UVU breaks ground for new childcare facility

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UVU President Matt Holland, alongside generous donors, officially broke ground on Jan. 10 to celebrate Utah Valley University’s childcare facility expansion in hopes of boosting women graduation rates.

The facility expansion was made possible by a $2 million donation given by Barbara Barrington Jones, a motivational speaker and CEO of the nonprofit Barbara Barrington Jones Family Foundation.

President Matt Holland, several large donors, and children from the Wee Day Care Center, break ground for the new day care on Thursday on UVU’s Campus. (Photo by Sarah Hill)

Holly Lundell, a UVU graduate and a mother of two boys, expressed what the childcare program meant to her after fleeing from an abusive relationship and having doubts about her future.

“Without the services of Wee Care, I would not have been able to finish my degree. They give moral support to exhausted and frightened parents,” Lundell said.

She understands the fear of these mothers because she too was in an abusive relationship, leaving her with two young children and limited resources. She has pledged the later years of her life to empowering and motivating women to reach their potential.

“It has always been my dream to empower women and children to reach their potential to live more rewarding and fulfilling lives, and that is what this Wee Care Center will do,” Barrington Jones said. “The mothers can feel good about leaving their children in a wonderful place where they can be loved and cared for.”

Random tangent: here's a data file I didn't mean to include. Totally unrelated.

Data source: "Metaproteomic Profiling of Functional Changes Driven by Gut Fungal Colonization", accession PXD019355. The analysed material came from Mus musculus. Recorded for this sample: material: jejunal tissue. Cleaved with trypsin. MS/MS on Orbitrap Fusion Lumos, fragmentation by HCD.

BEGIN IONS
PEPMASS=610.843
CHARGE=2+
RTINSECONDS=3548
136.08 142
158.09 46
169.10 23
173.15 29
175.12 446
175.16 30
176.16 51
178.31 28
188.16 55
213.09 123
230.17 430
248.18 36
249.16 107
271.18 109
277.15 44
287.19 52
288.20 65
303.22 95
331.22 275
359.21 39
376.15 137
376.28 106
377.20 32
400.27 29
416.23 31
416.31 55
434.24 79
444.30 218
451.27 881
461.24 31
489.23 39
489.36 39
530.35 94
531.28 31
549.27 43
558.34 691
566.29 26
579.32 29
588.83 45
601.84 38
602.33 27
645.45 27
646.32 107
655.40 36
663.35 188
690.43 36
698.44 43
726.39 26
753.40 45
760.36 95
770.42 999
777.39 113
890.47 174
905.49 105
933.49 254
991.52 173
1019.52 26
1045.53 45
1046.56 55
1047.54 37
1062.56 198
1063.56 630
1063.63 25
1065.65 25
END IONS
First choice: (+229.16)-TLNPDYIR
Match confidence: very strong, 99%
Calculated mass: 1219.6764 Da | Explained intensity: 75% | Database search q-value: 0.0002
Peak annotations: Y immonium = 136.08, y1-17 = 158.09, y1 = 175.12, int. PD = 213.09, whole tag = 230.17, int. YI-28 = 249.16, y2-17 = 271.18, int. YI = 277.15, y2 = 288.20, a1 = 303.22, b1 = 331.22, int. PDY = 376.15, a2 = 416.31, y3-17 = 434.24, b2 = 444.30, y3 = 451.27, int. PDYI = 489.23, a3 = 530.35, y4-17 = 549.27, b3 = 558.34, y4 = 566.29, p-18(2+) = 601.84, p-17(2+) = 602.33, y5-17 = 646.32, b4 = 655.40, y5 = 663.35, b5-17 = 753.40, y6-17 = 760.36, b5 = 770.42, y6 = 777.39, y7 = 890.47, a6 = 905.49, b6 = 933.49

Greg Butterfield, the chairman of the Board of Trustees, officially announced the name of the expansion as The Wee Care Center Barbara Barrington Jones Family Foundation, in her honor.

Since Holland has held his title at UVU, one of his main goals has been to help women reach their dreams of graduating. “For a lot of mothers in this community, this will be the difference between getting and not getting their higher education,” Holland said.

With Utah having low rates of women graduates, Holland recognized that there was a need to change the facility in order to boost morale and expand resources. One of the main reasons women in Utah are not graduating at national rates is because they cannot afford childcare. Holland vows that the Wee Care Center will be very affordable and deems this new facility as a perpetual benefit to the community.

“This structure will effectively create a kind of scholarship for hundreds and hundreds of students while it stands. We as a community have a chance to help not just hundreds of individuals, but thousands,” Holland said.

The current facility was founded in 2011 in a small home that can serve only 100 students at a time. The university has simply outgrown the current facility and plans for the new expansion to accommodate at least five hundred students at a time. One of the many things that drew Barrington Jones to the project was that it is not simply a daycare facility but a learning environment where the children can gain education, like their parents, from qualified instructors.

“When I saw the Wee Care Center and the children there, I said, ‘This is where my help will go,’” said Barrington Jones. The new facility will be two stories tall and will include a reception and check-in desk, seven classrooms, a kitchen and age-appropriate learning facilities. It will accommodate children ranging from  six months to twelve years of age.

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